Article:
A strong majority of Oahu voters — 76.7% to 15.2% — favor limiting the Honolulu prosecutor to two four-year terms, according to the first round of votes announced late Tuesday evening.
The charter amendment ballot question is one of four before voters in the City and County of Honolulu this fall.
Voters also appear in favor of establishing a Youth Commission under the city managing director, 54.2% to 33.6%.
There is also support for giving the Honolulu Ethics Commission more control over its budget — voters say “yes” 48.2% to 40%. But charter questions need to get more than 50% of the vote to pass.
The same goes for a related charter question that would grant the same agency more flexibility in hiring and retaining staff. That measure is favored 52.3% to 34.6%.
The release of the first round of votes was delayed four hours because voters were still in line at the two voting centers on Oahu. The tally represents about 65% of all votes cast.
Unlike the office of Honolulu mayor and City Council seats, the prosecutor’s office currently has no term limits. Just two people have held the job since 1988, although a new prosecutor will take office in early 2021.
The term-limit question was proposed by Councilman Ron Menor through Resolution 19-35. It warned of prosecutors becoming “entrenched in power and thereby in a position to abuse the powers entrusted to them by the voters.”
While the resolution made no mention of the current prosecutor, Keith Kaneshiro, he was the obvious inspiration. Kaneshiro has been on paid leave since last year, as he is a subject in a federal criminal investigation.
A Civil Beat/HNN Poll last month found that 71% of Oahu voters favored term limits for the office.
The Youth Commission, should that charter question prevail, would have 15 members between the ages of 14 to 24 at the time of appointment. The mayor would appoint six commissioners while each of the nine council members would appoint one member each.
The commission would also have the ability to hire staff if it feels it is necessary to do its work.
City Councilman Tommy Waters introduced the 2019 resolution that proposed the commission. The resolution explains that creating such a commission is a recognition of the important role that younger residents are playing in public life, especially on issues like preserving the environment, mitigating against climate change and controlling tobacco use.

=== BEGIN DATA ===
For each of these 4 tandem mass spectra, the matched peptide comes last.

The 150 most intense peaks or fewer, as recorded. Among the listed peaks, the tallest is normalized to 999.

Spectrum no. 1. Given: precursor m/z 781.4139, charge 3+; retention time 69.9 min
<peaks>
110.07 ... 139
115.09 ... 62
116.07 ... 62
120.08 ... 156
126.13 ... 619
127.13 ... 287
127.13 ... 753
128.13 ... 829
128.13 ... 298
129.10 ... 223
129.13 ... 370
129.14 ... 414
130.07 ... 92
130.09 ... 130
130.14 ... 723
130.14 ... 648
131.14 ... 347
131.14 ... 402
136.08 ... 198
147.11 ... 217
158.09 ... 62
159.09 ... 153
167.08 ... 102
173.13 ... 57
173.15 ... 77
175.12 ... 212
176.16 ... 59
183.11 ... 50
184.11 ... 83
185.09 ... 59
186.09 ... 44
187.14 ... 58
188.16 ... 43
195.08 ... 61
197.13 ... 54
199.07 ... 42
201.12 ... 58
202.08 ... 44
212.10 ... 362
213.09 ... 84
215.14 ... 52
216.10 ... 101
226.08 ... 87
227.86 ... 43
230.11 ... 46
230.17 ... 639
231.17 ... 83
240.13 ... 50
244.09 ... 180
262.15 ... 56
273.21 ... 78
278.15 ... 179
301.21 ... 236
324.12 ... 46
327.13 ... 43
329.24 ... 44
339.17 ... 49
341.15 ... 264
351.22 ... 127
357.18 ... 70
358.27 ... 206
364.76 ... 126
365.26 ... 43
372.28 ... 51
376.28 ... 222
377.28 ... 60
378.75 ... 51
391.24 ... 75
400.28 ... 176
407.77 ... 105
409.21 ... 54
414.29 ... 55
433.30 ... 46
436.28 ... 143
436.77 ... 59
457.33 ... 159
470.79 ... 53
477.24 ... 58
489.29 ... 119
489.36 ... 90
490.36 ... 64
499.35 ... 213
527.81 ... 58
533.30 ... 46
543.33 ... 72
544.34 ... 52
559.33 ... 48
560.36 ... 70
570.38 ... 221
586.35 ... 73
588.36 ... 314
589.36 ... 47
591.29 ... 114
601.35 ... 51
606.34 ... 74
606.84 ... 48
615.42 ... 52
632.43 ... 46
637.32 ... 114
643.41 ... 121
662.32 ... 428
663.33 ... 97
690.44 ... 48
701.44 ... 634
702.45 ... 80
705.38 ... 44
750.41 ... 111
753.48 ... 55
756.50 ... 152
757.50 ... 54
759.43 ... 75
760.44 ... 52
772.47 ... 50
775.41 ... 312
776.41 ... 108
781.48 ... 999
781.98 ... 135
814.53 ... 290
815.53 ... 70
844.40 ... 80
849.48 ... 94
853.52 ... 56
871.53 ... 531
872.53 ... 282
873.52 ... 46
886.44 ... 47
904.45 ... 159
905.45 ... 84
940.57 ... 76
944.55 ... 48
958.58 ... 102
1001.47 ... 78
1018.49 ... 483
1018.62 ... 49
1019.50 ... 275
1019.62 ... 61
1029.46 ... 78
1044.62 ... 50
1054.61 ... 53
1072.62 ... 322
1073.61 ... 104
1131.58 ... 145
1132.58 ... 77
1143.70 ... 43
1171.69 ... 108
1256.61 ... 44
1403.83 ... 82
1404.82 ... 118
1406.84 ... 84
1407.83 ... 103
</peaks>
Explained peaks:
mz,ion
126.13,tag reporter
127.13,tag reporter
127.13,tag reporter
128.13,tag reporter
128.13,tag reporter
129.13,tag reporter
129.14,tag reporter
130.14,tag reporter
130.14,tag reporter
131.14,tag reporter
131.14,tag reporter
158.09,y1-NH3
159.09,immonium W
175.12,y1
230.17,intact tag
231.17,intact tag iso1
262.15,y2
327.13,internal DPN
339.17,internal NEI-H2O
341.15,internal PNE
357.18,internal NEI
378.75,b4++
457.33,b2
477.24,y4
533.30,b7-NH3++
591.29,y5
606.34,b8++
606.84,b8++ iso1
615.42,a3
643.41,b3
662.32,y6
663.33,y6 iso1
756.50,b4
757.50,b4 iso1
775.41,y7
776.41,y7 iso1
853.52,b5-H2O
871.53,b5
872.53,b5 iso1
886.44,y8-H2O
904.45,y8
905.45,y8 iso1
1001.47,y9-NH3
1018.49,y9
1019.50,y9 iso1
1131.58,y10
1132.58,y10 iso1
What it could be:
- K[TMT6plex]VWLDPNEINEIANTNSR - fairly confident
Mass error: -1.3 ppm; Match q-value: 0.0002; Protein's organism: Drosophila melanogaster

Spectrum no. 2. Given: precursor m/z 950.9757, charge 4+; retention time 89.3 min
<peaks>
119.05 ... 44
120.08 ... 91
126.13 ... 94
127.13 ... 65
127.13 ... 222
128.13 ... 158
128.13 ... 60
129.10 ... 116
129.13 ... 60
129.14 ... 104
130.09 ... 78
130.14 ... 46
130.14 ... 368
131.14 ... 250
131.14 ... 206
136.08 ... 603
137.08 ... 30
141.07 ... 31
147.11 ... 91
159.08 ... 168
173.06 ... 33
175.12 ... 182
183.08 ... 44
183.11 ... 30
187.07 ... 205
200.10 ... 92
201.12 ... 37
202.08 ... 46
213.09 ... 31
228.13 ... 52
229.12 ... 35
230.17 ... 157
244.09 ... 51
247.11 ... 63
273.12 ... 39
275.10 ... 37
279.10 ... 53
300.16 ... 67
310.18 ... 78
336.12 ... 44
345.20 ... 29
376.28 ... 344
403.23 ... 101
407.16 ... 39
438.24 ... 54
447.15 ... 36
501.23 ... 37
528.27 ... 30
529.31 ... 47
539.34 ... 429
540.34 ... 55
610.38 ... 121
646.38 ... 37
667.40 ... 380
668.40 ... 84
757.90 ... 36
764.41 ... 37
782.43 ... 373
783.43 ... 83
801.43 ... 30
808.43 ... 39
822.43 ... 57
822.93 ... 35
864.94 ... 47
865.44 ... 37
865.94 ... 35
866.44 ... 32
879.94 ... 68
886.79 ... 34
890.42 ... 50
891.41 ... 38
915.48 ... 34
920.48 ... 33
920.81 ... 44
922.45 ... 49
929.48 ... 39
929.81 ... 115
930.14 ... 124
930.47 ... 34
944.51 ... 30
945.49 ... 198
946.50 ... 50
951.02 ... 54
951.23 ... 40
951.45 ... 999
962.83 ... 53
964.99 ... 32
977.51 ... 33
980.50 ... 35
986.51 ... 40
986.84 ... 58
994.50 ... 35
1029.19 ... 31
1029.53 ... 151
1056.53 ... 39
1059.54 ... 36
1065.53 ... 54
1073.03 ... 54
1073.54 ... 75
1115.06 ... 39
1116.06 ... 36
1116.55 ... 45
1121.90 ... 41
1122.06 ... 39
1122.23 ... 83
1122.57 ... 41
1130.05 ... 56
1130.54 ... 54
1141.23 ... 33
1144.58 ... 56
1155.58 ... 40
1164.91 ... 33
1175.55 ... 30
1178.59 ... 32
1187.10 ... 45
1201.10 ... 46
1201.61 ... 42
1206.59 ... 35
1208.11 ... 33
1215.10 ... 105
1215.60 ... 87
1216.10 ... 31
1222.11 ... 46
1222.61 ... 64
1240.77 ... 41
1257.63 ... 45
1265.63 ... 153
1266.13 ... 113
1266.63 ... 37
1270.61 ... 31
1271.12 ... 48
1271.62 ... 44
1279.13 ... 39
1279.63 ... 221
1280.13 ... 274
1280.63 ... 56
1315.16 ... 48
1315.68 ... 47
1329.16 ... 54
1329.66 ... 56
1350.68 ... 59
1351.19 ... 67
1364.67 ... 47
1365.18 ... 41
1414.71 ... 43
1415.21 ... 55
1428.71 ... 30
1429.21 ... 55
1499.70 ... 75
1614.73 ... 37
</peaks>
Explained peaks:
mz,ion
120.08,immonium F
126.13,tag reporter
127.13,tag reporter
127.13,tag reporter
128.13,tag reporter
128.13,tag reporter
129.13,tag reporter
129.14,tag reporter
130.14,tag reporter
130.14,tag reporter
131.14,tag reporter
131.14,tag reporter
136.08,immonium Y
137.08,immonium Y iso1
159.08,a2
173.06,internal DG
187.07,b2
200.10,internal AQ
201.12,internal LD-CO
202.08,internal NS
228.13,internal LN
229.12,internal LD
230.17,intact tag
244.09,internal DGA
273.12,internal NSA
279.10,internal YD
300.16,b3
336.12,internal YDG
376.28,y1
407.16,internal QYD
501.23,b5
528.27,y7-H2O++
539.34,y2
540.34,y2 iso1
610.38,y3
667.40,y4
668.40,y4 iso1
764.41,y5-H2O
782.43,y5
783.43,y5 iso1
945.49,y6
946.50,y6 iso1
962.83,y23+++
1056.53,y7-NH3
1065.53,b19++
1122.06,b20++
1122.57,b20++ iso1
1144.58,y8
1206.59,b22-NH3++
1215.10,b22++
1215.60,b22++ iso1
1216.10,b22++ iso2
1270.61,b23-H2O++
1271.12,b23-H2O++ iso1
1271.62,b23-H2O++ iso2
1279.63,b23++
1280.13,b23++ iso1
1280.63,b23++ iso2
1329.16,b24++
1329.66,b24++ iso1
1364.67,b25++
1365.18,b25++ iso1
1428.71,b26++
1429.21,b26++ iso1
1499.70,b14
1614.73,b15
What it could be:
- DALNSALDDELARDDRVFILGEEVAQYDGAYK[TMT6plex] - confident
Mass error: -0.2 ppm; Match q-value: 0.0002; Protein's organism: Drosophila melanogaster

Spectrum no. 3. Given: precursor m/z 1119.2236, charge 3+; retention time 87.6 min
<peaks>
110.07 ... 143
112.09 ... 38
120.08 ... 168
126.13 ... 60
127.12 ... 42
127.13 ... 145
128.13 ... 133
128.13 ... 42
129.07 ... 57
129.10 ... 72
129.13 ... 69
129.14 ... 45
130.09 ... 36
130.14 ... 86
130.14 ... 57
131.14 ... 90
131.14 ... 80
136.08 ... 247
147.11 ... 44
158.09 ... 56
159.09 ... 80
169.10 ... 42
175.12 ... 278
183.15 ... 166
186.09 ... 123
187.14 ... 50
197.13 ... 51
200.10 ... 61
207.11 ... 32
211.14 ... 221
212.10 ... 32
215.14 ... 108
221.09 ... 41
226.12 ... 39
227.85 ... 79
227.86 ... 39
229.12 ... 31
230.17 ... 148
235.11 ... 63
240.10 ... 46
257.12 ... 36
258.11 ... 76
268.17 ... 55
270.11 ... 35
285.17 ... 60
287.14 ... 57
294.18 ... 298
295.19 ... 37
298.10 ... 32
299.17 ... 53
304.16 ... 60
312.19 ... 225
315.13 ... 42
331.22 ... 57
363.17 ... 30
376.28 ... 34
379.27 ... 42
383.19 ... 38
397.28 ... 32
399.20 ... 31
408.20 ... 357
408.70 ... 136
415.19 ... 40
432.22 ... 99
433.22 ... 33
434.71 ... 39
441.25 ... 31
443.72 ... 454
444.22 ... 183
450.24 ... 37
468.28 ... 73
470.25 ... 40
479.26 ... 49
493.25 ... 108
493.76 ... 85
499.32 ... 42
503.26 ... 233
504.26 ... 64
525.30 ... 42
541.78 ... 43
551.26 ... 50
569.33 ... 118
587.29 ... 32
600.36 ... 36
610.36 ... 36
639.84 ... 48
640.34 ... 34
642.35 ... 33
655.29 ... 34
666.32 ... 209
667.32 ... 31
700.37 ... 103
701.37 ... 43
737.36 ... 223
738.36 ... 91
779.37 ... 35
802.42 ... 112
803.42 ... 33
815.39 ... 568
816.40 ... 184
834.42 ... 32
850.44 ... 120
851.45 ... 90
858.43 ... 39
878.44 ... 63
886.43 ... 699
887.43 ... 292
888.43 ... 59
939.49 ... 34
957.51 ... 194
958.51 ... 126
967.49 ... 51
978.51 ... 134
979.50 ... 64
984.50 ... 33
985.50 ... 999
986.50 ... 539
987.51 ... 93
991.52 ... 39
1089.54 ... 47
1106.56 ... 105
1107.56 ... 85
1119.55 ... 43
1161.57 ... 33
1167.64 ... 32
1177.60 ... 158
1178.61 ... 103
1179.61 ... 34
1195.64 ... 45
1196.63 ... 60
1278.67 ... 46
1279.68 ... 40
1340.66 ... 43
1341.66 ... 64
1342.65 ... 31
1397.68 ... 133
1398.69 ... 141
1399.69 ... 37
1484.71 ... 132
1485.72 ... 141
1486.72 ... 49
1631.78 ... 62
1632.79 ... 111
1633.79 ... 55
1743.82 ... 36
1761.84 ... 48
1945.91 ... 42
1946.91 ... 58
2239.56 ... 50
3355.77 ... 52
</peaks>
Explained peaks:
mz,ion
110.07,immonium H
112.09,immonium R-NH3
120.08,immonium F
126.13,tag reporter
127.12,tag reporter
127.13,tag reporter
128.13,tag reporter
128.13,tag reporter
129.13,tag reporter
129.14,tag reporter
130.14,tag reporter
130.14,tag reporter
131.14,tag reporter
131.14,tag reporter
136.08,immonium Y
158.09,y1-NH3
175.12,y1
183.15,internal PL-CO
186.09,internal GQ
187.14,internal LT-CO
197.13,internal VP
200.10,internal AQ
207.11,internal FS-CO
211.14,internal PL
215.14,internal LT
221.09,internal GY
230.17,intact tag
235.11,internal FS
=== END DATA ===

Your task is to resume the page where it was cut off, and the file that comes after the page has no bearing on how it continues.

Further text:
The Honolulu Ethics Commission, the government’s watchdog, has had a rocky tenure in recent years, marked by clashes between the Caldwell administration and the commission’s previous director.
The resolutions granting the commission more control over its budget and staff make no direct mention of that history.
But both resolutions — the former from Waters, the latter from Menor — note that the commission is responsible for ensuring that city employees demonstrate the “highest standards of ethical conduct” so that the public may have “trust and confidence” in the integrity of government as well as in registered lobbyists.
Both resolutions were supported by both the commission’s current chair and executive director.
The budget question, should it pass, would allow the commission to make its own financial decisions autonomously from Corporation Counsel, the city’s legal team to which the Ethics Commission is administratively attached. The City Council would still have to sign off on that budget.
The staffing question, should it pass, would permit the commission to exempt its staff from restrictive classification requirements and to set pay levels.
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